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Let’s Hurry Up and Have Quality Time

“Hurry up, Hope, it’s time for our quality time. We only have 10 minutes! If we don’t start now we are not going to have enough time!”
Have you ever said this to one of your children? I mean, after all, you did set aside the time and that was no easy feat! There are at least a dozen other things you could have been doing at that moment but you alloted the time especially to focus on your daughter. Why isn’t she rushing over and quickly pouring out her life to you so that you can move onto the next item on your checklist?
In the busyness of life, it’s easy to make time with our children just one more thing that we need to accomplish in the day. However, there’s no guarantee that you’ll actually get “quality” just because you have alloted a special time to it. Don’t get me wrong. It’s perfectly fine, good, and respectable to set aside this time but a little bit naive to assume that quality will magically flow out of that time just because we call it “quality time.” In this scenario, time is too limited and expectations are too high for it to really be all that we hope and want.
I like to think of our time with our children more in terms of “quantity of time” meaning having lots of time together integrated into the regular routine of their lives. The goal is to give lots of regular one-on-one time for each individual child in which quality will naturally flow instead of putting the expectation on merely one focused time in which quality must happen.
For one child, I make sure that I always drive her to school alone a few times a week giving her my undivided and affirming attention. For another daughter, I sit alone with her after school to debrief her day until she is out of words (remember girls have 14,000 to use up) and I still give her a teenager tuck-in at night. For another daughter, I drive her to allergy shots and violin lessons and use waiting time to connect about her hopes and dreams. Finally, for my last daughter, we do laps in the neighborhood while waiting for a sibling at a flute lesson while discussing the antics on the elementary school playground.
I never know when those golden moments are going to come but when they do I sure am glad that I was there. Some of the time, it may just seem uneventful or unmemorable, but my hope is that each of my children know they can count on me to be there and to be there often to catch quality left and right whenever and however it comes. And there is alot to be said for just the time together even in silence.
Be there for your kids and be there alot. Go for “quantity” and out of it will surely come “quality.” Let’s plan on this together!
Enjoy!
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Sticks and Stones May Break My Bones but Names Also Hurt Me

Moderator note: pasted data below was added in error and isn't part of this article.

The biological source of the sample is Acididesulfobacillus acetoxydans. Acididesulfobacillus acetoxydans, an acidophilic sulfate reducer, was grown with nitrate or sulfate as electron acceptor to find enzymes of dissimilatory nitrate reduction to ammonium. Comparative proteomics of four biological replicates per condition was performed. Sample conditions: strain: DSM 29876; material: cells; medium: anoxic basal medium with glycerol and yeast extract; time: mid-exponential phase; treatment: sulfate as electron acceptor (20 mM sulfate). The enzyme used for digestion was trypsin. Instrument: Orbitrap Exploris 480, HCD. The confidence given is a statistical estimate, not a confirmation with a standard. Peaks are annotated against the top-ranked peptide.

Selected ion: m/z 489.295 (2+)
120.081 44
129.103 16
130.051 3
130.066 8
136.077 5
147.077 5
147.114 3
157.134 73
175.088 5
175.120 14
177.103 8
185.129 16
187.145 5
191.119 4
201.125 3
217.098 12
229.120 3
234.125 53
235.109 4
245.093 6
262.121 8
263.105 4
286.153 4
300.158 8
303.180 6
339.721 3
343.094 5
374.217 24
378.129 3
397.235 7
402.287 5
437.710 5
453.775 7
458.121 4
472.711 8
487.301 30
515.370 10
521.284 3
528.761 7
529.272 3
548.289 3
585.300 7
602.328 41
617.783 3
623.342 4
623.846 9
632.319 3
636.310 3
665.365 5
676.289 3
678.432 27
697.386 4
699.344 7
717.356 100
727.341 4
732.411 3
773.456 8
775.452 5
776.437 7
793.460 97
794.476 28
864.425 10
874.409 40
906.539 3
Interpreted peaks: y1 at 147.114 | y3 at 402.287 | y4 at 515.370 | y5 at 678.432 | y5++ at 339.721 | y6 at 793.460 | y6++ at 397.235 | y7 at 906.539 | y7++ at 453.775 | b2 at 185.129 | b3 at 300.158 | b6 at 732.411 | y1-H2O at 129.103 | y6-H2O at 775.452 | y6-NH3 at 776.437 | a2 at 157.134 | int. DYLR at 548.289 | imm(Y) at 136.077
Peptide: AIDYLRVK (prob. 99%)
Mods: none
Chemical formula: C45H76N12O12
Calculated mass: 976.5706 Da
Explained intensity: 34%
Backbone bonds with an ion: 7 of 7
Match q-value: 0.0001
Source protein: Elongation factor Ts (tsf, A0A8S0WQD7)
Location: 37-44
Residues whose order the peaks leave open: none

My nine-year-old daughter came home one day very upset that a student in her class was being teased, singled out, and made fun of every day in her classroom. She said that so many kids were being mean and she didn’t understand why. She really felt for the targeted boy but didn’t know how to help. She worried that if she stood up for him that she would then also become a target.

This began an important discussion about bullying in schools and how it’s not just the problem of the victim and bully but the responsibility of each individual to do something about it. Bullying behavior is wrong and should not be tolerated. Children need to learn how to manage these dangerous situations from whatever position they are in. Victims and witnesses need to band together and stand up for the right of every individual child to be treated with respect and dignity.

Here are some tips for those who encounter a bully, whether first hand or not:

1. Always stay in supportive groups when approaching bullies.

2. Look a bully in the eye and talk firmly and confidently. Say “Stop that! Back off!”

3. Talk loudly so the entire school (especially an adult) can hear you.

4. Involve an adult directly or write an anonymous factual note to an adult.

5. Be prepared to defend yourself if necessary.

6. Be open to befriending a reformed bully once they change their behavior.

It’s not a fun topic but one that needs to be addressed. Let’s all keep the perspective that bullying behavior should not be tolerated and that it’s important to stand up for ourselves and other innocent children being harrassed. In the end, of course, our hope is for a reformed bully but in the meantime, every child needs to learn how to manage any current volatile situations. Let’s continue discussions with our children and with each other.

Enjoy,

Suzy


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